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Are there any fingure rules techniques for finding memory overrrun?
Is there a flow to go through once you know there is a memory overrun?
Since there are lots of softwares that are designed to be helpfull in these situation, but most of the time they just point out to you where your process crashes, something that you probably knew by that time
I will be happy to hear from someone who can tell me what are the main things to check, or what can you do to prevent it from happen so frequently
Thanks.
Posted

There are some tools for this, purif, bounds checker but in my opinion they tend to present you with to much information. (Also they can be expensive)

This is what I would do once you have Identified the crash point:

Note the address at which the crash occurred, view the memory at this address looking to see if it give any clues as to where the overrun occured

Then work backward from that point, if your debugger will rewind move back in the code watching the memory for the statement that changes it (goes red).

Sometimes if you restart your application and debug it, it will be at the same address as last time, if so you can watch the memory in the memory window as you step through the code.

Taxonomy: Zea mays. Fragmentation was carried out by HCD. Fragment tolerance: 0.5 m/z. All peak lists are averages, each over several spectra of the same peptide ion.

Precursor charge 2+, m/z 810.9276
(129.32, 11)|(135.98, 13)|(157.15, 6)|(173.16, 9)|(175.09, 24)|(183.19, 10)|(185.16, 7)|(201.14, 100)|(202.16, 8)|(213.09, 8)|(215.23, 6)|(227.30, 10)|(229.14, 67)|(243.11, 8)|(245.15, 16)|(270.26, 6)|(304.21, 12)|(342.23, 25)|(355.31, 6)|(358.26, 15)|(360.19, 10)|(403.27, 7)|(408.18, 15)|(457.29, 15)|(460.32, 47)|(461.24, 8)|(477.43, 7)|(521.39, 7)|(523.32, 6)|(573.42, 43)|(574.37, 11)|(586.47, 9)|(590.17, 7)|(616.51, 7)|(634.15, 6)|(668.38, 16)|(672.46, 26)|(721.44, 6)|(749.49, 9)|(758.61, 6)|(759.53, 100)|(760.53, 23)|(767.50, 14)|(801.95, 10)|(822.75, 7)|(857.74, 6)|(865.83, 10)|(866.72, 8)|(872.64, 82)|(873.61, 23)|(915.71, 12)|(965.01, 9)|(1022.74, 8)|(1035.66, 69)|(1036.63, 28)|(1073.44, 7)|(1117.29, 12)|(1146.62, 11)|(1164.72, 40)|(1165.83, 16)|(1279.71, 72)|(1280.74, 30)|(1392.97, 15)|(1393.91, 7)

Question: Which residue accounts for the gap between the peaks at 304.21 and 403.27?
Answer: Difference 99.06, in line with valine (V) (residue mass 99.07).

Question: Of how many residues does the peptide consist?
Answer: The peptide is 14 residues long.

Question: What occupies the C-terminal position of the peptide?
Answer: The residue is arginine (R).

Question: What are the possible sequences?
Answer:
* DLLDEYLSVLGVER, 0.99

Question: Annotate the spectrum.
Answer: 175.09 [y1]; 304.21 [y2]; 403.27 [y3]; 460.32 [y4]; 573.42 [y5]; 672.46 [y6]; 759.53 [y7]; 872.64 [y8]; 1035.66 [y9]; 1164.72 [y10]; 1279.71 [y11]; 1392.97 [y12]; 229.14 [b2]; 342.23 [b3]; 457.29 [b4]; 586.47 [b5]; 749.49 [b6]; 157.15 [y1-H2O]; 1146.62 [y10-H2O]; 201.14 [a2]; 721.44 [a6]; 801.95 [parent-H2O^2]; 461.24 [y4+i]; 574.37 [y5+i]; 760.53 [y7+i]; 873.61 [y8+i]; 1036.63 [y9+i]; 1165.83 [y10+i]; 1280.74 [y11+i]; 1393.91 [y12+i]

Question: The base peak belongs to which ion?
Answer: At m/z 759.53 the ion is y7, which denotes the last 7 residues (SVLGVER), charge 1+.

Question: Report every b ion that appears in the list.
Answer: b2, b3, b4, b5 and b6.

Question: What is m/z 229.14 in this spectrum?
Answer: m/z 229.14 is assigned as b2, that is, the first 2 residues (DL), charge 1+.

If you can't do the above, comment out code before the crash point until it stops crashing this will help you identify the cause line(s) this techneque also works in release builds.

Things that help avoid this problem
always use the mem copy functiosn the allow a size limit to be specified
strncpy, memncpy for example. common causes are memcpy, strcat strcpy copying more bytes than in a buffer.

I've also seen this problem due to poor understanding of pointers e.g.

take a function definition like
void SetValue(int* pValToSet) { *pValToSet = 100; }


This function just set an int to 100, but sometime it is called incorrectly like this
int* pIntToSet;
// this is going to overrite memory
SetValue(pIntToSet);

The pointer is no set to anything and will contain a random number in release mode that may be an address

should be
int IntToSet = 0;
SetValue(&IntToSet);


Other tips:

Always initialise pointers to nullptr
When dealing with strings set memory holding the string to 0 (null) e.g.
char myString[255];
memset(myString, 0, sizeof(myString));
// the string is now null terminated and ready to us
// also note myString[254] is the last element of this array not myString[255]


There are many more examples, but sadly I don't have time to turn this into an essay
   
v2
// I will be happy to hear from someone who can tell me what are the main things to check, or what can you do to prevent it from happen so frequently

Try to create your own library of the used data objects
which will provide the validated memory access only :)
   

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